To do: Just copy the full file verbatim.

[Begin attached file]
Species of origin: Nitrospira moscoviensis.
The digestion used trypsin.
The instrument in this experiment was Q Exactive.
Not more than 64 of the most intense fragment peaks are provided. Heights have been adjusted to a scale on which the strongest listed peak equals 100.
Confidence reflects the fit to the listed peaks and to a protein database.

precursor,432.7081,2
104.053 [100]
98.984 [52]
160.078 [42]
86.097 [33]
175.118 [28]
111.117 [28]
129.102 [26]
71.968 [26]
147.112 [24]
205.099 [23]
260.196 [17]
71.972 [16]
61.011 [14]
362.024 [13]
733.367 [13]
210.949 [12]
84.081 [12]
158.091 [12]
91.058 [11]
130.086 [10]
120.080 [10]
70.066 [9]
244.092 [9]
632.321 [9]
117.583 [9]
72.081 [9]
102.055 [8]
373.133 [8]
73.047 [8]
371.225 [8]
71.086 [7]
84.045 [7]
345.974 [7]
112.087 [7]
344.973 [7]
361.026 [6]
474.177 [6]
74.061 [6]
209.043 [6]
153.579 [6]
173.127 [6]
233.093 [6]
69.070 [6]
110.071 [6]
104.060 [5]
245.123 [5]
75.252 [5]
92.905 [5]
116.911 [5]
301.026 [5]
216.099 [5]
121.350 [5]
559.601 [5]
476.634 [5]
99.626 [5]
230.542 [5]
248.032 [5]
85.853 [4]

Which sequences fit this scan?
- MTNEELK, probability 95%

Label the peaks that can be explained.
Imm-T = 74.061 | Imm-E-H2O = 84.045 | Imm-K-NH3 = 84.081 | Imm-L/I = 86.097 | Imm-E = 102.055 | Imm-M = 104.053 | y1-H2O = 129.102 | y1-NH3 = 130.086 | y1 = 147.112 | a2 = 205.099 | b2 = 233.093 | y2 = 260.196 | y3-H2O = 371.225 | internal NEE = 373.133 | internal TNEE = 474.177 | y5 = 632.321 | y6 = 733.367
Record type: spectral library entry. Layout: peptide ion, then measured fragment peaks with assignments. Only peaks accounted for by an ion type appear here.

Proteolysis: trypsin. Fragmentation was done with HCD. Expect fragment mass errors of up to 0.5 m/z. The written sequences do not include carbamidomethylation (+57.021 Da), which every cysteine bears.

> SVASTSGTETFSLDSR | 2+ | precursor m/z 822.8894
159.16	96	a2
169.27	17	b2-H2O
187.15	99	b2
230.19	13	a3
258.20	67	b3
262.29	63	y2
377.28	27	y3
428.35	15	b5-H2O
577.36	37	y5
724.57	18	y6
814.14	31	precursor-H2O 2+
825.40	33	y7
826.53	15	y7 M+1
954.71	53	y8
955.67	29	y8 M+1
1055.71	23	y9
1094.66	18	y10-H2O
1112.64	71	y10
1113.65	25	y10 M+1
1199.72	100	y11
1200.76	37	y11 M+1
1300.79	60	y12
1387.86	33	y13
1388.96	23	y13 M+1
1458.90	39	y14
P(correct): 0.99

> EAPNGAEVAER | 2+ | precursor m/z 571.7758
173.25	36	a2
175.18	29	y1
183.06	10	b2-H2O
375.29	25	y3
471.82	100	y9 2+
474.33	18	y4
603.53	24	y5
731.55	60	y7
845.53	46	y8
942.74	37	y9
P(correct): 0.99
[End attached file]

Species of origin: Nitrospira moscoviensis.
The digestion used trypsin.
The instrument in this experiment was Q Exactive.
Not more than 64 of the most intense fragment peaks are provided. Heights have been adjusted to a scale on which the strongest listed peak equals 100.
Confidence reflects the fit to the listed peaks and to a protein database.

precursor,432.7081,2
104.053 [100]
98.984 [52]
160.078 [42]
86.097 [33]
175.118 [28]
111.117 [28]
129.102 [26]
71.968 [26]
147.112 [24]
205.099 [23]
260.196 [17]
71.972 [16]
61.011 [14]
362.024 [13]
733.367 [13]
210.949 [12]
84.081 [12]
158.091 [12]
91.058 [11]
130.086 [10]
120.080 [10]
70.066 [9]
244.092 [9]
632.321 [9]
117.583 [9]
72.081 [9]
102.055 [8]
373.133 [8]
73.047 [8]
371.225 [8]
71.086 [7]
84.045 [7]
345.974 [7]
112.087 [7]
344.973 [7]
361.026 [6]
474.177 [6]
74.061 [6]
209.043 [6]
153.579 [6]
173.127 [6]
233.093 [6]
69.070 [6]
110.071 [6]
104.060 [5]
245.123 [5]
75.252 [5]
92.905 [5]
116.911 [5]
301.026 [5]
216.099 [5]
121.350 [5]
559.601 [5]
476.634 [5]
99.626 [5]
230.542 [5]
248.032 [5]
85.853 [4]

Which sequences fit this scan?
- MTNEELK, probability 95%

Label the peaks that can be explained.
Imm-T = 74.061 | Imm-E-H2O = 84.045 | Imm-K-NH3 = 84.081 | Imm-L/I = 86.097 | Imm-E = 102.055 | Imm-M = 104.053 | y1-H2O = 129.102 | y1-NH3 = 130.086 | y1 = 147.112 | a2 = 205.099 | b2 = 233.093 | y2 = 260.196 | y3-H2O = 371.225 | internal NEE = 373.133 | internal TNEE = 474.177 | y5 = 632.321 | y6 = 733.367
Record type: spectral library entry. Layout: peptide ion, then measured fragment peaks with assignments. Only peaks accounted for by an ion type appear here.

Proteolysis: trypsin. Fragmentation was done with HCD. Expect fragment mass errors of up to 0.5 m/z. The written sequences do not include carbamidomethylation (+57.021 Da), which every cysteine bears.

> SVASTSGTETFSLDSR | 2+ | precursor m/z 822.8894
159.16	96	a2
169.27	17	b2-H2O
187.15	99	b2
230.19	13	a3
258.20	67	b3
262.29	63	y2
377.28	27	y3
428.35	15	b5-H2O
577.36	37	y5
724.57	18	y6
814.14	31	precursor-H2O 2+
825.40	33	y7
826.53	15	y7 M+1
954.71	53	y8
955.67	29	y8 M+1
1055.71	23	y9
1094.66	18	y10-H2O
1112.64	71	y10
1113.65	25	y10 M+1
1199.72	100	y11
1200.76	37	y11 M+1
1300.79	60	y12
1387.86	33	y13
1388.96	23	y13 M+1
1458.90	39	y14
P(correct): 0.99

> EAPNGAEVAER | 2+ | precursor m/z 571.7758
173.25	36	a2
175.18	29	y1
183.06	10	b2-H2O
375.29	25	y3
471.82	100	y9 2+
474.33	18	y4
603.53	24	y5
731.55	60	y7
845.53	46	y8
942.74	37	y9
P(correct): 0.99